Its banks were compelled to hold a large ratio of its goverment bonds in its assets(strangely more foregin bonds from a nearby kingdom were held then domestic) , there was little demand for high leverage in mortgages etc as Goverment bonds kept a lid on demand – thus private credit creation was kept to a reasonable ratio relative to goverment debt.
Then in the early seventies from abroad came the Heath administration in Britain , Basel in Switzerland and of course Wall Street – they changed the rules for global capital.

New credit was created (this was in reality tempory capital extraction from the oil fields of Arabia and elsewhere that was not counted in the books as depletion)
Over time Basel diluted the ratio of goverment debt relative to private debt securities – the price of the assets shadowing these new freed debt securities exploded as the real leverage in the system expanded ( remember Dork believes that only Goverment debt and cash is goverment money).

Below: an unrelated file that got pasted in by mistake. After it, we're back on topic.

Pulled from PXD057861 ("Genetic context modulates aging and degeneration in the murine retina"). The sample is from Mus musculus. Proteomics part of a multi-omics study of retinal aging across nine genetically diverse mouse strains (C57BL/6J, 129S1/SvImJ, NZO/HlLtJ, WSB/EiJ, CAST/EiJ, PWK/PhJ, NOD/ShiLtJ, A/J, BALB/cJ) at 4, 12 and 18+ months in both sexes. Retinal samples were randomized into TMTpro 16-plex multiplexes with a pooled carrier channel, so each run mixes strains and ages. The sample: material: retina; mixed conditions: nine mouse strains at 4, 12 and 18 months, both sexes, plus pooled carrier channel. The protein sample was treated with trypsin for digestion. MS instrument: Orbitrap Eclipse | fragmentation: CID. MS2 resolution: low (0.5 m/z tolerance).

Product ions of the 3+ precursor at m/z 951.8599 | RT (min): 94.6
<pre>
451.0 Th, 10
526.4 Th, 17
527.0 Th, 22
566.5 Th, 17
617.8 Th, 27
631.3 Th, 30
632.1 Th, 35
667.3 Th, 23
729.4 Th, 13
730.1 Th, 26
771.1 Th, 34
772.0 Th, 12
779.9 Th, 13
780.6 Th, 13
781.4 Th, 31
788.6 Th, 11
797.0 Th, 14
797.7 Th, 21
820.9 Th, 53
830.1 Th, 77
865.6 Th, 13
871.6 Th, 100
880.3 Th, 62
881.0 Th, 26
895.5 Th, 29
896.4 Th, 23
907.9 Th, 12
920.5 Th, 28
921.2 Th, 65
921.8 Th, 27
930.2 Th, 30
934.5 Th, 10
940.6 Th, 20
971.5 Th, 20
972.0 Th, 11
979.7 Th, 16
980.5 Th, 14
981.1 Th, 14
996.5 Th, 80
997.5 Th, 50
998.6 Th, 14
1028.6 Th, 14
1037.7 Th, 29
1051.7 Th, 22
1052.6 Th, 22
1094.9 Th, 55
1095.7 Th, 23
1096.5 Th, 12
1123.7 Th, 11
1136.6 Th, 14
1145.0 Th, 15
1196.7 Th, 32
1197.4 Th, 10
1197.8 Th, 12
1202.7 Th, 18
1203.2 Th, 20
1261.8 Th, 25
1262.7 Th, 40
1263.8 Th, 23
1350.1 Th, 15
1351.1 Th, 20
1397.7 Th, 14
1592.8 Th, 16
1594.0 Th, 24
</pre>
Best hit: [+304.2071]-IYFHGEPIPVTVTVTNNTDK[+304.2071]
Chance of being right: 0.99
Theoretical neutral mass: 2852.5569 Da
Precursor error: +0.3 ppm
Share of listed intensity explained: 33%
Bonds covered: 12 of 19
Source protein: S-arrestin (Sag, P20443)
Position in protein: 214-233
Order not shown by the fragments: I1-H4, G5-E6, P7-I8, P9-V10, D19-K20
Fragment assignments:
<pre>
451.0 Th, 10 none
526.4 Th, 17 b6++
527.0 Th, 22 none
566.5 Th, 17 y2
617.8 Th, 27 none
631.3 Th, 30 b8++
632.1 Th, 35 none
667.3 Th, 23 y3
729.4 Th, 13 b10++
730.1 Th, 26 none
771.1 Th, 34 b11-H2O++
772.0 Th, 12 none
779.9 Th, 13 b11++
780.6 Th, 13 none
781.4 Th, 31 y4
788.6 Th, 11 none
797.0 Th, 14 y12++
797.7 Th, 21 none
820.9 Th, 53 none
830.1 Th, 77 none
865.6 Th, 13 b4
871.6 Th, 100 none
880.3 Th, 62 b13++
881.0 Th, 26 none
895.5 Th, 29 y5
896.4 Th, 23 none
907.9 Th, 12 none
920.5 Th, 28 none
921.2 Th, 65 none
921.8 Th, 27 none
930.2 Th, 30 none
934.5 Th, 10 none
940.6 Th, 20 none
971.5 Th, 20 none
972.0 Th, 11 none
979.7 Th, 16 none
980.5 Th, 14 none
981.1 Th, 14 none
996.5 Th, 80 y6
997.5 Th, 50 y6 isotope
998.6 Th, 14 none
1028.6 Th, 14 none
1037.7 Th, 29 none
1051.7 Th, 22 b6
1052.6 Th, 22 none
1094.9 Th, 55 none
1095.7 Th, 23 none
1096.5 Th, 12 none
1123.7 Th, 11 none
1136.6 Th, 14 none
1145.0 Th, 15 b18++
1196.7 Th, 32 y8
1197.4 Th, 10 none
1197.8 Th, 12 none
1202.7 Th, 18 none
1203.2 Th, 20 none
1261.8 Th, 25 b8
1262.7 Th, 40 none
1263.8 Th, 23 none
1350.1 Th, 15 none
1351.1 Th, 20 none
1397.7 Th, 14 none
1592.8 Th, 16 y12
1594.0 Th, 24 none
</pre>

The deposit liabilties also hyper inflated in a chicken and egg scenario – but the deposits that shadowed these “assets” were merely a artifact of Arabian oil – the “assets” were near worthless without external oil that was being depleted as they has no real net return / production.
Now that the oil age is plateauing these credits are now progressing towards their true value.
The classical gold standard days of the 19th and early 20th century was optimal for the fixed immobile coal capital of the day , when mobile oil began to replace this capital then the pure fiat system progressed along a hybrid system until Gold / Sov entities was totally replaced by the petro-dollar system.
This tale does not have a happy ending…………

@ Kevin Donoghue

“We may as well assume that if the country can produce judges who, whatever their other faults, do not routinely sell verdicts to the highest bidder, then we can also create a tolerably honest fiscal council.”

I note your choice of the word “rotunely”, “judges who do not routinely sell verdicts” and its inference of a substitute word; “occasionally”.